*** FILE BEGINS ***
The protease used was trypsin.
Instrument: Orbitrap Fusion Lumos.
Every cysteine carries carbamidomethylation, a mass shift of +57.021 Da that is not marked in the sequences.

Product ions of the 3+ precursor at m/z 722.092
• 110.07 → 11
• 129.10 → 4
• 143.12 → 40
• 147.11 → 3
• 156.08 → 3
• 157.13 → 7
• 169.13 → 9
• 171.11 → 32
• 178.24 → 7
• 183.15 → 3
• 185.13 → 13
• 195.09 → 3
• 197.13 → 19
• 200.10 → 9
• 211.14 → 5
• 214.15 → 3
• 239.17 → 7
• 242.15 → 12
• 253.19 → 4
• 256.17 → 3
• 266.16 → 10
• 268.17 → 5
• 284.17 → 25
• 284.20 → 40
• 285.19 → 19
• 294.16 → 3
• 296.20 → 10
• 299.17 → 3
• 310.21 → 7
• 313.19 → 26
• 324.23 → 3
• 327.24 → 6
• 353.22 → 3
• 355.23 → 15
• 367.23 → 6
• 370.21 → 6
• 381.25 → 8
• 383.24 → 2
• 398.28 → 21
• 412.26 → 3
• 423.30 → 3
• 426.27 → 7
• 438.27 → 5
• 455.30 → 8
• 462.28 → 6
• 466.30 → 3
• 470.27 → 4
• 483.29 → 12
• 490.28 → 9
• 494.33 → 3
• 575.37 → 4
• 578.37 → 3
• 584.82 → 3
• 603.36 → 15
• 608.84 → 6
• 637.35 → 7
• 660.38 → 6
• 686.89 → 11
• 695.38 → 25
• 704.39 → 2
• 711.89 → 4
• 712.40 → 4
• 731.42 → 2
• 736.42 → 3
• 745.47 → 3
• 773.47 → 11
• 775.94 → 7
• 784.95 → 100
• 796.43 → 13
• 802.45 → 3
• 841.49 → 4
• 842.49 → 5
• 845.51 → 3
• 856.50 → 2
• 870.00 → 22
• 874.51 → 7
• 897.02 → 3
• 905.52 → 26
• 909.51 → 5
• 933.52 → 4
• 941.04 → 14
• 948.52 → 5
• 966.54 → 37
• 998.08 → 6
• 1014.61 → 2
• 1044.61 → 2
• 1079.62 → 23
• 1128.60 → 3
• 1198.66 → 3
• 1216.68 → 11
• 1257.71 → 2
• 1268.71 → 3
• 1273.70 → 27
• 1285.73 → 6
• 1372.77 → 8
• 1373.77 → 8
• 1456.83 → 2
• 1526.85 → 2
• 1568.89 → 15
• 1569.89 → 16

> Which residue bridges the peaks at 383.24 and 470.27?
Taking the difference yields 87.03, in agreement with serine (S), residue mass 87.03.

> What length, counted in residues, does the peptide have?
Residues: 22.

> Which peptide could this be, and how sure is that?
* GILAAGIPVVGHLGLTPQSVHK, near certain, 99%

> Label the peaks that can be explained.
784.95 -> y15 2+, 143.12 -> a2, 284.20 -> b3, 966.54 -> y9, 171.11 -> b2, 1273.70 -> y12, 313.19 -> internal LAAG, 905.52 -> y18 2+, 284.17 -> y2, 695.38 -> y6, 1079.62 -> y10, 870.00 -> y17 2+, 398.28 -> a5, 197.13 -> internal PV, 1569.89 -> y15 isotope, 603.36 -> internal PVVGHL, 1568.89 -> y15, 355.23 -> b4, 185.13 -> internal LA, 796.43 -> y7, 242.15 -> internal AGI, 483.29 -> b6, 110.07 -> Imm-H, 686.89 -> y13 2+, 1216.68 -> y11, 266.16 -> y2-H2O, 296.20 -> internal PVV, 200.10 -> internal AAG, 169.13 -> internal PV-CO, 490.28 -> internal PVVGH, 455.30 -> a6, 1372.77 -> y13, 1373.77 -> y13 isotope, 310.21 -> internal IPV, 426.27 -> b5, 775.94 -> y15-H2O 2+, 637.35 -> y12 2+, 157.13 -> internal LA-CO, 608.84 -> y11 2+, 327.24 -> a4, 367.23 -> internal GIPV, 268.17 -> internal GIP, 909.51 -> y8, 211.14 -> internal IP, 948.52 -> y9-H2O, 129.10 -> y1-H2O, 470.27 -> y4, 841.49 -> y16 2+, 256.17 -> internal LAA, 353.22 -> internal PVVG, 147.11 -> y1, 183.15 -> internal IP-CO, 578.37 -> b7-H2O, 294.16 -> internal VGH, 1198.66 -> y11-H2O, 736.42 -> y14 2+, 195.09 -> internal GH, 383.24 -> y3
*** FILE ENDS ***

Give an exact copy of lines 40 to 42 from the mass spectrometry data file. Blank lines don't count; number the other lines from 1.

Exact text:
• 370.21 → 6
• 381.25 → 8
• 383.24 → 2